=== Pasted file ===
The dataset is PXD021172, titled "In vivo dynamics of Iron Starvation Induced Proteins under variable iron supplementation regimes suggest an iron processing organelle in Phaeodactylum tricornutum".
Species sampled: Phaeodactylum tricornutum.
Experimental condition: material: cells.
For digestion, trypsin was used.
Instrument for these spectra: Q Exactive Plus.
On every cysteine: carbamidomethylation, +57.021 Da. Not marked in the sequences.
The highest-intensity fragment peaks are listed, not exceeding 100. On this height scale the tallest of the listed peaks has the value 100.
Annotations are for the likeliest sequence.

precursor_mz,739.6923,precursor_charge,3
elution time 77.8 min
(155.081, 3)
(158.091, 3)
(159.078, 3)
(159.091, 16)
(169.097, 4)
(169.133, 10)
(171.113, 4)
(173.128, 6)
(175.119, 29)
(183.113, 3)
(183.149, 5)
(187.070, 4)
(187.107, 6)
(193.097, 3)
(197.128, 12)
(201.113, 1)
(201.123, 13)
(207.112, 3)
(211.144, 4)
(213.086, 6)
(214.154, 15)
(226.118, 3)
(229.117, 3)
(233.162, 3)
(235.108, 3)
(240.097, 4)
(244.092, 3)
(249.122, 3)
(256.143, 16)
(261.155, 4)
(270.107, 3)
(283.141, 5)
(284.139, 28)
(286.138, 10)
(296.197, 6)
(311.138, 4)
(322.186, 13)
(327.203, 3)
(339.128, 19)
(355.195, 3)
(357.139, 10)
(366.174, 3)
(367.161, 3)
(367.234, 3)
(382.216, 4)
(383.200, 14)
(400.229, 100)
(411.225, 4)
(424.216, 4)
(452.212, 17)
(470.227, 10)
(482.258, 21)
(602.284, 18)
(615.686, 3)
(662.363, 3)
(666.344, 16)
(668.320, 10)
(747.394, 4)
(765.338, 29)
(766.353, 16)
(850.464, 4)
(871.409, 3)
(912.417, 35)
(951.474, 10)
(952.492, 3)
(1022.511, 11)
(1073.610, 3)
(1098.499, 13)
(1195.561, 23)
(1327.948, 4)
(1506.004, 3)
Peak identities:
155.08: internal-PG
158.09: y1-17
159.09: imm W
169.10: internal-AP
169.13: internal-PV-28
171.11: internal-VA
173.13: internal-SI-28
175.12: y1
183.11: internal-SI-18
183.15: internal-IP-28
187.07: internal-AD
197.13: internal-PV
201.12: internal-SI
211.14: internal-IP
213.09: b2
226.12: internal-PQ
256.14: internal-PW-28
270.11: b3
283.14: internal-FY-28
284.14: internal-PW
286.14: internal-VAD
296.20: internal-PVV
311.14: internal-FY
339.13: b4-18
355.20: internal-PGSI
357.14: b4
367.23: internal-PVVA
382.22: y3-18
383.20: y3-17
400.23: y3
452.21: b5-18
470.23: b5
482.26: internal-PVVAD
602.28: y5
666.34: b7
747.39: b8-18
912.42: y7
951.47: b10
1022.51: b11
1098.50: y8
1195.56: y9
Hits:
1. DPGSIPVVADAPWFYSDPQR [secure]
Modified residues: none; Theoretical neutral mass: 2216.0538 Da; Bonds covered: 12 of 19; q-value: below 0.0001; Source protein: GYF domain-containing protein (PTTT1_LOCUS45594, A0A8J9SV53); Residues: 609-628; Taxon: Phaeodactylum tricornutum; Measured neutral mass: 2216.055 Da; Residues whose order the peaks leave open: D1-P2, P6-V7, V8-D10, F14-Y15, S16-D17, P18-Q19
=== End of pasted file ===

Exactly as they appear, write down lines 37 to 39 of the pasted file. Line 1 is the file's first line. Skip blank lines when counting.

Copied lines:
(244.092, 3)
(249.122, 3)
(256.143, 16)